The Government response to the Women and Equalities Select Committee’s first report of the 2016/17 session on pregnancy and maternity discrimination, which was published on the 31 August 2016, has been welcomed by Polegate MP, Maria Caulfield.
Since Maria is a member of the Women and Equalities Select Committee, she was instrumental in the composition of the report and her concerns were reflected in the report’s recommendations.
The first recommendation that the report made was to ensure that employers should be required to undertake an individual risk assessment when they are informed that a woman who works for them is pregnant, and that new and expectant mothers who are concerned that their own health or the health of their baby is being put at risk by their work have an easily accessible, formal mechanism to compel their employer to deal with such risks appropriately.
The Government has outlined its commitment to this issue by noting that the Health and Safety Executive (HSE) recently accepted recommendations by the Equality and Human Rights Commission concerning this topic into legislation. The Government also highlighted that in the period 2006-2016, HSE issued 3,715 enforcement notices and conducted 296 prosecutions under Regulation 3 of the Management of Health and Safety at Work Regulations, which directly tackled those who had been discriminated against because of their pregnancy.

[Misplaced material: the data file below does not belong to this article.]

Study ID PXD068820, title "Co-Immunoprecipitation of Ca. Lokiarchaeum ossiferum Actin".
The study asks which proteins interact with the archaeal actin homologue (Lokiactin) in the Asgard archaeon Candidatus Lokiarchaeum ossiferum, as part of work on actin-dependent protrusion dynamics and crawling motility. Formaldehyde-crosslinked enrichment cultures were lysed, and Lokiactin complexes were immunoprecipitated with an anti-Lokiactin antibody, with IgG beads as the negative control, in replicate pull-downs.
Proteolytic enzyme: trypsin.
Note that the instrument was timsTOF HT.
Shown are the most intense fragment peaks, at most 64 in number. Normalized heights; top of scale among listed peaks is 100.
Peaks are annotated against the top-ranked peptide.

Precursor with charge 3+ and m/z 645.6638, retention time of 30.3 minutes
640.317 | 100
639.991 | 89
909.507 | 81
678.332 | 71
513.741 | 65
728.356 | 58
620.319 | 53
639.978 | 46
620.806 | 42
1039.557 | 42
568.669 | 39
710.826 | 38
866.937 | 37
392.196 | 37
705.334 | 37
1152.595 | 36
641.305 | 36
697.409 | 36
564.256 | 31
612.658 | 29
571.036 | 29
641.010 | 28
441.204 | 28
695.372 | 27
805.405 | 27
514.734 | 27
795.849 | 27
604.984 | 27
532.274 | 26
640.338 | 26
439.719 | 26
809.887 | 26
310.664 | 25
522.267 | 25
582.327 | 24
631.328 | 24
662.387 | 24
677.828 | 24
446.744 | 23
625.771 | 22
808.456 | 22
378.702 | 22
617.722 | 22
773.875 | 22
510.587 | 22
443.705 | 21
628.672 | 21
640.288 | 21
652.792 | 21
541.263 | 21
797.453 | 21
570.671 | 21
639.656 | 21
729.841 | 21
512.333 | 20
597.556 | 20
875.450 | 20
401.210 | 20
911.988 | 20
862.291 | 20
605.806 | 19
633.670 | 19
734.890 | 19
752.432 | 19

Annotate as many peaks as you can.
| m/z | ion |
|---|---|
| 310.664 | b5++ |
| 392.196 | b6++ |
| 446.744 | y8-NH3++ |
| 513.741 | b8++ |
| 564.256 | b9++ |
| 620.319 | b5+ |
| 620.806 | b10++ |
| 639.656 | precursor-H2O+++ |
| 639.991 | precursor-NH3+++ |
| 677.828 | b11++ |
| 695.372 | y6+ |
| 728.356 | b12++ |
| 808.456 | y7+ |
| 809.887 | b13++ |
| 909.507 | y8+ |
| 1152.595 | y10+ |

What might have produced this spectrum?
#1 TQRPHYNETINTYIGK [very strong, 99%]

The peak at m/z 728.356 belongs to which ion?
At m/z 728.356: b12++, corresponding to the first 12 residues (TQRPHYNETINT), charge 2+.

However, the Government admitted that more must be done and has issued documentation to provide advice to new or expecting mothers. This can be found here.
The report also argued that the right to paid time off for antenatal appointments should be extended to workers within the next year. The Government announced that it had swiftly addressed this issue by reviewing all employment practices in the modern economy. This review has been led by Matthew Taylor, Chief Executive of the Royal Society of Arts, and has promised that employment rights specific to pregnant women and new mothers are considered.
The final primary recommendation that the report highlighted was the necessity for additional protection for new and expectant mothers against redundancy. Research into this issue commissioned by EHRC concluded that 2% of all mothers were made redundant on their return from maternity leave, and 11% felt that were forced to leave their job.
The Government corroborated with the report in deeming this “unacceptable”. The Government also ensured to bring forward proposals to make sure that protections are put in place for those who are pregnant or returning from maternity leave.
Maria commented, “I am pleased that the Government has responded positively toward this report and is taking the necessary steps to safeguard pregnant women and new mothers, as well as combatting gender inequality more broadly.
"As a member of the Women and Equalities Select Committee, I played a part in crafting this report and am satisfied with the Government’s commitment to address all of the issues highlighted within it.”